3. Use Different Passwords for Each Site. If all of your passwords are uniform across your online accounts, and an attacker gets the password for any one of them, then they can compromise the rest of your accounts.
  4. Ensure Social Sites are Secure. Check privacy settings on your social media accounts. Don’t publicly post sensitive information, like your phone number, or accept random friend requests. Social engineering scams are increasingly moving to the social media sphere.
  5. Update. Update your critical applications regularly. Attackers often take advantage of old, common vulnerabilities in common applications like Adobe or browsers like Internet Explorer.
  6. Secure Wireless Networks. Don’t leave your wireless networks open or with default credentials. This opens the door for attackers to snoop for sensitive information going out to the Internet – credit card numbers, Social Security numbers, etc.
  7. Click Carefully.  If in doubt, don’t click. Don’t click on any attachments or links that you are not expecting or are not from a trusted source. This is the traditional approach for attackers to install malware on your devices.
  8. Use One Card. Only use one credit card online for purchases. If your information is compromised, you will know which card number is breached.
  9. Anti-Virus Software. This is the first layer of defense against malware that might be trying to compromise the network via your device.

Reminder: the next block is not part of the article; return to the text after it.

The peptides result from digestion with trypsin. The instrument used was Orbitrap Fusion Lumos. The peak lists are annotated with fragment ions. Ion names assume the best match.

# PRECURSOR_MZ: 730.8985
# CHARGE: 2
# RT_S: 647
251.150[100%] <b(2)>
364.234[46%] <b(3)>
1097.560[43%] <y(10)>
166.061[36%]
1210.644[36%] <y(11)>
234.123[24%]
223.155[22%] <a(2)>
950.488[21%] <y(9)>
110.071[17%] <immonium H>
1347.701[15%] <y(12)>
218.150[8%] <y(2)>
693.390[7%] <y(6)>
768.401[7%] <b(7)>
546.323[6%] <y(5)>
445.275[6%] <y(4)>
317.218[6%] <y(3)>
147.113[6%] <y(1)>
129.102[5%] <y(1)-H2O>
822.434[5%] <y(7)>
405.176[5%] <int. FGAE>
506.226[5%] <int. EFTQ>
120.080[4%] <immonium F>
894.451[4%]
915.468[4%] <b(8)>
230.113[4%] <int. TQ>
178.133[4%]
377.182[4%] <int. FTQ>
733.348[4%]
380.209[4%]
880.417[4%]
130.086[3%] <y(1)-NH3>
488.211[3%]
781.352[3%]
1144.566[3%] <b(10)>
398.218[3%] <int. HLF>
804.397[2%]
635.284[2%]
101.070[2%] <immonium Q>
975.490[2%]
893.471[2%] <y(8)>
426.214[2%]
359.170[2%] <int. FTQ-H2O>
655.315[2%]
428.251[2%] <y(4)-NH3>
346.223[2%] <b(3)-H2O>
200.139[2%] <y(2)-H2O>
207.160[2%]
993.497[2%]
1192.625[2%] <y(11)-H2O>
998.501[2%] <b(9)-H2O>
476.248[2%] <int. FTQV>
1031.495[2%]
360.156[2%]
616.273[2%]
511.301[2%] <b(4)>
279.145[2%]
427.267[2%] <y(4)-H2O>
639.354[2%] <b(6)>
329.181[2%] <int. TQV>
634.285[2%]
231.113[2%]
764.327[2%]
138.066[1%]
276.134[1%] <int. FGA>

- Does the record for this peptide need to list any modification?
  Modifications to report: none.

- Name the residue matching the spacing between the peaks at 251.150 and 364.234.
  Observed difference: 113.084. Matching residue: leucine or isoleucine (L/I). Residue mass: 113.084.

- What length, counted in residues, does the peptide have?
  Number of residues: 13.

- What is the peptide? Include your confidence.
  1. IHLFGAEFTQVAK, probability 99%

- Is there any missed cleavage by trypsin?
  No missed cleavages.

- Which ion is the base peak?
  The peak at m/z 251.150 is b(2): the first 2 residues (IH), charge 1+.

10. Guard Information like Your Wallet. Phishing is the most prevalent way attackers gain access to your information. Always be on alert and don’t reveal any sensitive or personal information to unknown sources.

Warning – Change Default Passwords for Webcams

The dangers that come with weak passwords were shown again last month with the launch of a website that hosts live webcam feeds across the world. As reported by the UK Information Commissioner’s Office (ICO), the Russian website provided live streams from webcams which had no password protection, or used default passwords.

“The footage is being collected from security cameras used by businesses and members of the public, ranging from CCTV networks used to keep large premises secure, down to built-in cameras on baby monitors,” said Simon Rice, ICO group technology officer.

Key Takeaways: Some preventative measures:

  • Change default passwords, or create new password
  • Disable remote access (if it’s not needed) in the device’s security settings

LinkedIn’s Proposed Breach Settlement Pays Premium Users

According to a report in MediaPost, social networking service LinkedIn has agreed to pay $1.25 million to settle a class-action lawsuit stemming from a 2012 data breach in which hackers accessed and posted 6.4 million users’ passwords online. The proposed settlement calls for LinkedIn to pay up to $50 to qualifying users who purchased premium memberships. If approved, the settlement will resolve a class-action lawsuit brought by Virginia resident Khalilah Gilmore-Wright, a paid LinkedIn subscriber. Wright alleged that she wouldn’t have purchased a premium LinkedIn membership if she had known the company used “obsolete” security measures.

LinkedIn’s paid users can submit a claim if they declare that they read the privacy policy and were influenced by the company’s statements about security. Lawyers for Wright estimate 20,000 to 50,000 subscribers will qualify for payments from the settlement fund.